Wednesday, April 30, 2008

THERE'S MONEY IN THEM THAR TERRORISTS

IAN S. LUSTICK, CONSORTIUM NEWS Why, absent any evidence of a serious domestic terror threat, is the War on Terror so enormous, so all-encompassing, and still expanding? The fundamental answer is that al-Qaeda's most important accomplishment was not to hijack our planes, but to hijack our political system.

For a multitude of politicians, interest groups, professional associations, corporations, media organizations, universities, local and state governments and federal agency officials, the War on Terror is now a major profit center, a funding bonanza, and a set of slogans and sound bites to be inserted into budget, project, grant and contract proposals. . .

In mid-2003, the Department of Homeland Security compiled a list of 160 potential terrorist targets, triggering intense efforts by representatives, senators and their constituents to find potential targets in their districts that might require protection and therefore be eligible for federal funding. The result? Widened definitions and blurrier categories of potential targets and mushrooming increases in the infrastructure and assets deemed worthy of protection.

By late 2003, the list had increased more than tenfold to 1,849; by 2004 it had grown to 28,364; by 2005 it mushroomed to 77,069; and by 2006 it was approximately 300,000. . .

The National Rifle Association declared that the War on Terror means more Americans should own firearms to defend against terrorists. . .

Schools of veterinary medicine called for quadrupling funding to train veterinarians to defend the country against terrorists using foot-and-mouth disease to decimate cattle herds. . .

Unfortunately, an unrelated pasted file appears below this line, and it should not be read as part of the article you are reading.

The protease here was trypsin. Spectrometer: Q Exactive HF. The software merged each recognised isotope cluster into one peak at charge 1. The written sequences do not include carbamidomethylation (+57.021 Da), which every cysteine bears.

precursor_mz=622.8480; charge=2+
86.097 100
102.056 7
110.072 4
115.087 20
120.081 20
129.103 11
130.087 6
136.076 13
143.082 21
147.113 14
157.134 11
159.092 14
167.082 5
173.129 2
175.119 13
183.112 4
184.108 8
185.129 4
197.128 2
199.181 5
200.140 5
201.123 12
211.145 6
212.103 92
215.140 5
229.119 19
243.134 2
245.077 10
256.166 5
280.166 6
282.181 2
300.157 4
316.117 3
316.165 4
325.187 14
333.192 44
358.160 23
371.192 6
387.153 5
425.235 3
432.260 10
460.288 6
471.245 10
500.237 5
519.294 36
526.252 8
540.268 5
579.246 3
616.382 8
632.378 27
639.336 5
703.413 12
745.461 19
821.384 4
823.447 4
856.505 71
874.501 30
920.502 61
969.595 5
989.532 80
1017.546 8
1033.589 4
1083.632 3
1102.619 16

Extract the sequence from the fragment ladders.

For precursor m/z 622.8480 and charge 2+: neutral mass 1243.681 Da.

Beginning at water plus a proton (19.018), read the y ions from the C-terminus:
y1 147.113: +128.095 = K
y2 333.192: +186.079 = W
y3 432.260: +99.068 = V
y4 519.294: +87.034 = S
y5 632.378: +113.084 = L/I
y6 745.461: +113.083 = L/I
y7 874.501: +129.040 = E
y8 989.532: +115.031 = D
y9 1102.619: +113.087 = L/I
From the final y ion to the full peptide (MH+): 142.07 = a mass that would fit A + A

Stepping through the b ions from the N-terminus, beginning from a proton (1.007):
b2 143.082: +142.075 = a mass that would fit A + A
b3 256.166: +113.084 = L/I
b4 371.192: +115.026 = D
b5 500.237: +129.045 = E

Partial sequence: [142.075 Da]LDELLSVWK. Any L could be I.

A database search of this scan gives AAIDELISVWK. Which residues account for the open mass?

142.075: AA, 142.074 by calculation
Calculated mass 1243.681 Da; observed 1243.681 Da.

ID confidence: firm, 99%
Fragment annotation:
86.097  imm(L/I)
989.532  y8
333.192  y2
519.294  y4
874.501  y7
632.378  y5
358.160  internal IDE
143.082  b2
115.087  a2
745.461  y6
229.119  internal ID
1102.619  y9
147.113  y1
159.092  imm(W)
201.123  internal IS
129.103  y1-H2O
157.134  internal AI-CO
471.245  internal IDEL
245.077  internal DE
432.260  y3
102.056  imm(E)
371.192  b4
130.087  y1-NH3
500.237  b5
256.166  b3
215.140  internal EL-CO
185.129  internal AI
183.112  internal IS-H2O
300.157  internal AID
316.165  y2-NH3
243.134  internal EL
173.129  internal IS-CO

In May 2007, Augusta, Ga., officials authorized spending $3 million to protect fire hydrants against terrorist tampering. This spending decision was recommended by the Georgia Association of Chiefs of Police, which cited a 2004 government report labeling hydrants "a top vulnerability."

Universities also have benefited from the ready availability of new grant and contract funds, creating graduate programs in homeland security, institutes on terrorism and counterterrorism, and proposals for academic conferences. . .

In 2004, I attended a lecture given by the official in charge of encouraging scientists to shift their research activities in this direction. We were told that no matter what topics we worked on, and whether we were natural scientists or behavioral scientists, our work likely could help in the fight against terrorism.

1 Comments:

At April 30, 2008 10:30 PM, Anonymous robbie said...

This "War on Terror" is just a substitute for the "Cold War" Just another way for the government to justify out-of-control spending in pursuit of some "noble goal" of insuring our "security". They wanted to try this with the "War on Drugs" but they realized it wouldn't quite generate the big bucks.

 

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